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People’s Values Affect Their Attitudes to COVID-19 Restrictions

People’s Values Affect Their Attitudes to COVID-19 Restrictions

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HSE social and political analysts have established which value models and circumstances promote support for restrictive government policies aimed at combatting the coronavirus pandemic. The research is published in Plos One.

The World Health Organization (WHO) launched the international ‘Stay home. Save lives’ media campaign early in the COVID-19 pandemic, emphasizing that people themselves can pose a risk to others, including strangers. The WHO called for people to protect others from getting sick, encouraging the mindset that we are all responsible for other peoples’ lives. The effectiveness of this strategy is one of the main topics examined in the HSE research.

A team of HSE researchers (Kirill Chmel, Aigul Klimova, and Nikita Savin) investigated which of two strategies in the Russian public’s behaviour—protect yourself or take care of others—is more effective for the government in combatting the pandemic. The researchers conducted two online experiments involving 2,200 respondents. The 2х2 factorial design covered two main factors: COVID-19 risks (relatively high vs relatively low) and the object at risk (individual losses vs losses to others). The researchers provided the respondents with different descriptions of the COVID-19 pandemic, then analyzed the changes in the respondents’ willingness to forfeit their rights and support restrictive measures (including the introduction of criminal liability for violation of these measures). 

The experiments helped the researchers to determine the significance of people’s personal values. People who share prosocial values and recognize the importance of safeguarding other peoples’ welfare rather than just their own appear to be more receptive to information highlighting the risks posed to others.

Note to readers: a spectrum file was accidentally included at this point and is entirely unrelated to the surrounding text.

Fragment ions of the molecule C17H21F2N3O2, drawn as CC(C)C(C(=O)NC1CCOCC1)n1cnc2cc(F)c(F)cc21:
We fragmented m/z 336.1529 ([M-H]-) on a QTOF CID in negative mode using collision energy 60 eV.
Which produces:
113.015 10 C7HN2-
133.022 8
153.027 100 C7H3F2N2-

Kirill Chmel, Junior Research Fellow of the Ronald F. Inglehart Laboratory for Comparative Social Research

‘Therefore, calls to wear masks and observe social distancing for the sake of others’ safety only strike a chord with people who have prosocial values. Conversely, those who do not share such values focus on the personal threats and risks posed by COVID-19.’

Moreover, the research revealed that framing COVID-19 as a high risk significantly increased support for anti-COVID measures, which, in the researchers’ opinion, could promote support for anti-democratic policies across the globe. 

Daily reports on the number of deaths and new infections result in a considerable overestimation of the mortality risk posed by the novel coronavirus. For instance, the researchers found that respondents estimated the mortality risk of COVID-19 to be 35% on average—at least ten times higher than the actual death rate at the time of the survey. 

Nikita Savin, Associate Professor of the School of Integrated Communications

‘Such distorted estimates make people more willing to forfeit their rights and freedoms in the name of safety. This creates the threat of widespread support for autocratic policies that political forces in many countries could take advantage of. Moreover, disproportionately high estimations of the COVID-19 mortality risk undermine citizens’ trust in their government’s ability to fight the pandemic.’

The authors of the article call for researchers and authorities to pay attention to risk communication and its influence on citizens’ behaviour during the pandemic.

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